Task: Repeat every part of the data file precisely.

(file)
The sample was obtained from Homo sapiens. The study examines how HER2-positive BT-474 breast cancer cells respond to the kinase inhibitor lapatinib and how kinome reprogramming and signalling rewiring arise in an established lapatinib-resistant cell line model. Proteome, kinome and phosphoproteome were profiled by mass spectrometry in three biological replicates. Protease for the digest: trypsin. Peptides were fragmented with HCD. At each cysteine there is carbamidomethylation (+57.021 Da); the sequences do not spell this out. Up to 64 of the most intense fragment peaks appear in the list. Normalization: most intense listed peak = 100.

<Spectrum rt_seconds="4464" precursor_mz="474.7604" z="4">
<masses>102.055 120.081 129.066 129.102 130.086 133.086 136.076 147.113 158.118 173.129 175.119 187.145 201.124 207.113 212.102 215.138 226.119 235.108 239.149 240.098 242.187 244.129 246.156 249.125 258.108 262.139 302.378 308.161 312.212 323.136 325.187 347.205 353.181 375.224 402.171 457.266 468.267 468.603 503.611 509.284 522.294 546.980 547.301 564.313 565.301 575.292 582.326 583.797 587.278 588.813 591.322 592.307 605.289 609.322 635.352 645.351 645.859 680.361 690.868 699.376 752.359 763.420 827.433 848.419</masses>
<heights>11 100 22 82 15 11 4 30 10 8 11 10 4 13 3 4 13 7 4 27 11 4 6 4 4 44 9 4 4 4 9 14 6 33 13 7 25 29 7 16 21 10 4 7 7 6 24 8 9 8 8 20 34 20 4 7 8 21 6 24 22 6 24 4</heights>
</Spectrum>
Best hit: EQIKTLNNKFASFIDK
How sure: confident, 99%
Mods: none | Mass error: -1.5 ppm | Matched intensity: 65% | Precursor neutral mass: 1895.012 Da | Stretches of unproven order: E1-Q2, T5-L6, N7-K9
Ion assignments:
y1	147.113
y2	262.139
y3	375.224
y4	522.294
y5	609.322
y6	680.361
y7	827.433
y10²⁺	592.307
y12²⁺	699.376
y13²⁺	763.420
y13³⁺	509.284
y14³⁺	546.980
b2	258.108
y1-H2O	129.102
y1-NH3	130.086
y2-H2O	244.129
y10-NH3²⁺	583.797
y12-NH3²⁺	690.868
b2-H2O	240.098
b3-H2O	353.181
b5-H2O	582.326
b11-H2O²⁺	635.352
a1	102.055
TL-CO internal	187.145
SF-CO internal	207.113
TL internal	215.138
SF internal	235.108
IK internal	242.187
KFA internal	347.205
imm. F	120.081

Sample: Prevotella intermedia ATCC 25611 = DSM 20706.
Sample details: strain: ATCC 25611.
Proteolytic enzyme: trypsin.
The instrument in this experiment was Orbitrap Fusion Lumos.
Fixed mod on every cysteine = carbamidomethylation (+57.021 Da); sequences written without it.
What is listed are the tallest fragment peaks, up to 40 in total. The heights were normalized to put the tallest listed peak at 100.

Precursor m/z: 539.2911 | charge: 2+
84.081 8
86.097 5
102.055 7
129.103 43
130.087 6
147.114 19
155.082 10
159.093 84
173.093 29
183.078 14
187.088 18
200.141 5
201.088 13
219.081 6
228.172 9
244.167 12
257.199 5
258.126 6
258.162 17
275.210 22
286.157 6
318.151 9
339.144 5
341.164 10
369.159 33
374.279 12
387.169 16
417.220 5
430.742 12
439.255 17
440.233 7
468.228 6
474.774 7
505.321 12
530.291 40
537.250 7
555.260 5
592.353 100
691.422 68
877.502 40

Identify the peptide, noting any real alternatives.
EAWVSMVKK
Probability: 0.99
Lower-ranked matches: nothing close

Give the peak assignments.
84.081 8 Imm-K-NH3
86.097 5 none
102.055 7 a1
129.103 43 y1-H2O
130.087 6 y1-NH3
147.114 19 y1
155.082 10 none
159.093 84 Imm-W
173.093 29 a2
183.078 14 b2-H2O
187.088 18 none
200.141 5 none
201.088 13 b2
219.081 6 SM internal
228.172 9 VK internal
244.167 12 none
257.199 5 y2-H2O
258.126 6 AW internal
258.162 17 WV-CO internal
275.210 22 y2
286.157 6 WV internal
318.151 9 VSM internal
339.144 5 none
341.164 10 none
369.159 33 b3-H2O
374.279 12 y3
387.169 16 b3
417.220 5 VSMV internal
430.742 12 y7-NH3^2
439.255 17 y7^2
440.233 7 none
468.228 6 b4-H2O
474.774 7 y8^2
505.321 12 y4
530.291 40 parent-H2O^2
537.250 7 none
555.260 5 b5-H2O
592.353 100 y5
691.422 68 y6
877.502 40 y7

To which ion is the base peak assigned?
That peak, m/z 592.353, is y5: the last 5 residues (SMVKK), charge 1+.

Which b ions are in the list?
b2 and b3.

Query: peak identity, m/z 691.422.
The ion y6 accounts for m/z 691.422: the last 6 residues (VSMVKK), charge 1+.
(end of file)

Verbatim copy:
The sample was obtained from Homo sapiens. The study examines how HER2-positive BT-474 breast cancer cells respond to the kinase inhibitor lapatinib and how kinome reprogramming and signalling rewiring arise in an established lapatinib-resistant cell line model. Proteome, kinome and phosphoproteome were profiled by mass spectrometry in three biological replicates. Protease for the digest: trypsin. Peptides were fragmented with HCD. At each cysteine there is carbamidomethylation (+57.021 Da); the sequences do not spell this out. Up to 64 of the most intense fragment peaks appear in the list. Normalization: most intense listed peak = 100.

<Spectrum rt_seconds="4464" precursor_mz="474.7604" z="4">
<masses>102.055 120.081 129.066 129.102 130.086 133.086 136.076 147.113 158.118 173.129 175.119 187.145 201.124 207.113 212.102 215.138 226.119 235.108 239.149 240.098 242.187 244.129 246.156 249.125 258.108 262.139 302.378 308.161 312.212 323.136 325.187 347.205 353.181 375.224 402.171 457.266 468.267 468.603 503.611 509.284 522.294 546.980 547.301 564.313 565.301 575.292 582.326 583.797 587.278 588.813 591.322 592.307 605.289 609.322 635.352 645.351 645.859 680.361 690.868 699.376 752.359 763.420 827.433 848.419</masses>
<heights>11 100 22 82 15 11 4 30 10 8 11 10 4 13 3 4 13 7 4 27 11 4 6 4 4 44 9 4 4 4 9 14 6 33 13 7 25 29 7 16 21 10 4 7 7 6 24 8 9 8 8 20 34 20 4 7 8 21 6 24 22 6 24 4</heights>
</Spectrum>
Best hit: EQIKTLNNKFASFIDK
How sure: confident, 99%
Mods: none | Mass error: -1.5 ppm | Matched intensity: 65% | Precursor neutral mass: 1895.012 Da | Stretches of unproven order: E1-Q2, T5-L6, N7-K9
Ion assignments:
y1	147.113
y2	262.139
y3	375.224
y4	522.294
y5	609.322
y6	680.361
y7	827.433
y10²⁺	592.307
y12²⁺	699.376
y13²⁺	763.420
y13³⁺	509.284
y14³⁺	546.980
b2	258.108
y1-H2O	129.102
y1-NH3	130.086
y2-H2O	244.129
y10-NH3²⁺	583.797
y12-NH3²⁺	690.868
b2-H2O	240.098
b3-H2O	353.181
b5-H2O	582.326
b11-H2O²⁺	635.352
a1	102.055
TL-CO internal	187.145
SF-CO internal	207.113
TL internal	215.138
SF internal	235.108
IK internal	242.187
KFA internal	347.205
imm. F	120.081

Sample: Prevotella intermedia ATCC 25611 = DSM 20706.
Sample details: strain: ATCC 25611.
Proteolytic enzyme: trypsin.
The instrument in this experiment was Orbitrap Fusion Lumos.
Fixed mod on every cysteine = carbamidomethylation (+57.021 Da); sequences written without it.
What is listed are the tallest fragment peaks, up to 40 in total. The heights were normalized to put the tallest listed peak at 100.

Precursor m/z: 539.2911 | charge: 2+
84.081 8
86.097 5
102.055 7
129.103 43
130.087 6
147.114 19
155.082 10
159.093 84
173.093 29
183.078 14
187.088 18
200.141 5
201.088 13
219.081 6
228.172 9
244.167 12
257.199 5
258.126 6
258.162 17
275.210 22
286.157 6
318.151 9
339.144 5
341.164 10
369.159 33
374.279 12
387.169 16
417.220 5
430.742 12
439.255 17
440.233 7
468.228 6
474.774 7
505.321 12
530.291 40
537.250 7
555.260 5
592.353 100
691.422 68
877.502 40

Identify the peptide, noting any real alternatives.
EAWVSMVKK
Probability: 0.99
Lower-ranked matches: nothing close

Give the peak assignments.
84.081 8 Imm-K-NH3
86.097 5 none
102.055 7 a1
129.103 43 y1-H2O
130.087 6 y1-NH3
147.114 19 y1
155.082 10 none
159.093 84 Imm-W
173.093 29 a2
183.078 14 b2-H2O
187.088 18 none
200.141 5 none
201.088 13 b2
219.081 6 SM internal
228.172 9 VK internal
244.167 12 none
257.199 5 y2-H2O
258.126 6 AW internal
258.162 17 WV-CO internal
275.210 22 y2
286.157 6 WV internal
318.151 9 VSM internal
339.144 5 none
341.164 10 none
369.159 33 b3-H2O
374.279 12 y3
387.169 16 b3
417.220 5 VSMV internal
430.742 12 y7-NH3^2
439.255 17 y7^2
440.233 7 none
468.228 6 b4-H2O
474.774 7 y8^2
505.321 12 y4
530.291 40 parent-H2O^2
537.250 7 none
555.260 5 b5-H2O
592.353 100 y5
691.422 68 y6
877.502 40 y7

To which ion is the base peak assigned?
That peak, m/z 592.353, is y5: the last 5 residues (SMVKK), charge 1+.

Which b ions are in the list?
b2 and b3.

Query: peak identity, m/z 691.422.
The ion y6 accounts for m/z 691.422: the last 6 residues (VSMVKK), charge 1+.